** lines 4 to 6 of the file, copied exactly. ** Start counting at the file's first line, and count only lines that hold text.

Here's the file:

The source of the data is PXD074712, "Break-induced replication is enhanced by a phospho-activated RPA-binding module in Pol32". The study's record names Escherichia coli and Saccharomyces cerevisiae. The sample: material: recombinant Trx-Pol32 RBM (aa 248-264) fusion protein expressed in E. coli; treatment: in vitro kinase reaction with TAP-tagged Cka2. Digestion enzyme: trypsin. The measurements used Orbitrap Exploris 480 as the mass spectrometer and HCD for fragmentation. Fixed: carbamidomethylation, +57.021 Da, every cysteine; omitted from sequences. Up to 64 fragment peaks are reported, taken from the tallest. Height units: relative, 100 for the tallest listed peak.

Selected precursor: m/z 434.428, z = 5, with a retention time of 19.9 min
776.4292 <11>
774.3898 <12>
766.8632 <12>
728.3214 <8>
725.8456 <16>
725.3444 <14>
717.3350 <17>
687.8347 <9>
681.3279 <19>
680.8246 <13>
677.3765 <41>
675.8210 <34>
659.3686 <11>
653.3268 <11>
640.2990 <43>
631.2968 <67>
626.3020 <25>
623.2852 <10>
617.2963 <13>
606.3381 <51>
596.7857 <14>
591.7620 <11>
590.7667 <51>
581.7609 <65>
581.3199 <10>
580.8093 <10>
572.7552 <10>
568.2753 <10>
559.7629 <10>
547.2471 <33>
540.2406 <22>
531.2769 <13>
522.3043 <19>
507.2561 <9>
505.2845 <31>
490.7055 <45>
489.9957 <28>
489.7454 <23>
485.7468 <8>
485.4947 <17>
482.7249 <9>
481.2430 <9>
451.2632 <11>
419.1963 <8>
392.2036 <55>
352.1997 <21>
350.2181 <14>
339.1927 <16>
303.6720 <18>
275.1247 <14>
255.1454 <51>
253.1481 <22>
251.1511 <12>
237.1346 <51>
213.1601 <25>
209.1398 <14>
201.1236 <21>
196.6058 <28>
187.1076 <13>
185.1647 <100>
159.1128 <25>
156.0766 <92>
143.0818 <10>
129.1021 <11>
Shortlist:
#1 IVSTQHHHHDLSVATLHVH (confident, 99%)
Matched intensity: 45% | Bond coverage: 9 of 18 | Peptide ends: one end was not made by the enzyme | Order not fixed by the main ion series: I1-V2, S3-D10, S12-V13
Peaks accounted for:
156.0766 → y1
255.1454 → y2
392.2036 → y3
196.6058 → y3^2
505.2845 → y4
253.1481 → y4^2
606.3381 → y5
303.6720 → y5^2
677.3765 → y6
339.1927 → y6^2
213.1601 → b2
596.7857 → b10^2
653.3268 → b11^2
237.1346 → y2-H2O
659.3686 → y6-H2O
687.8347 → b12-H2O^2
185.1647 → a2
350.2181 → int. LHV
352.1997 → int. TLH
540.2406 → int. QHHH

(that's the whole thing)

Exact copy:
774.3898 <12>
766.8632 <12>
728.3214 <8>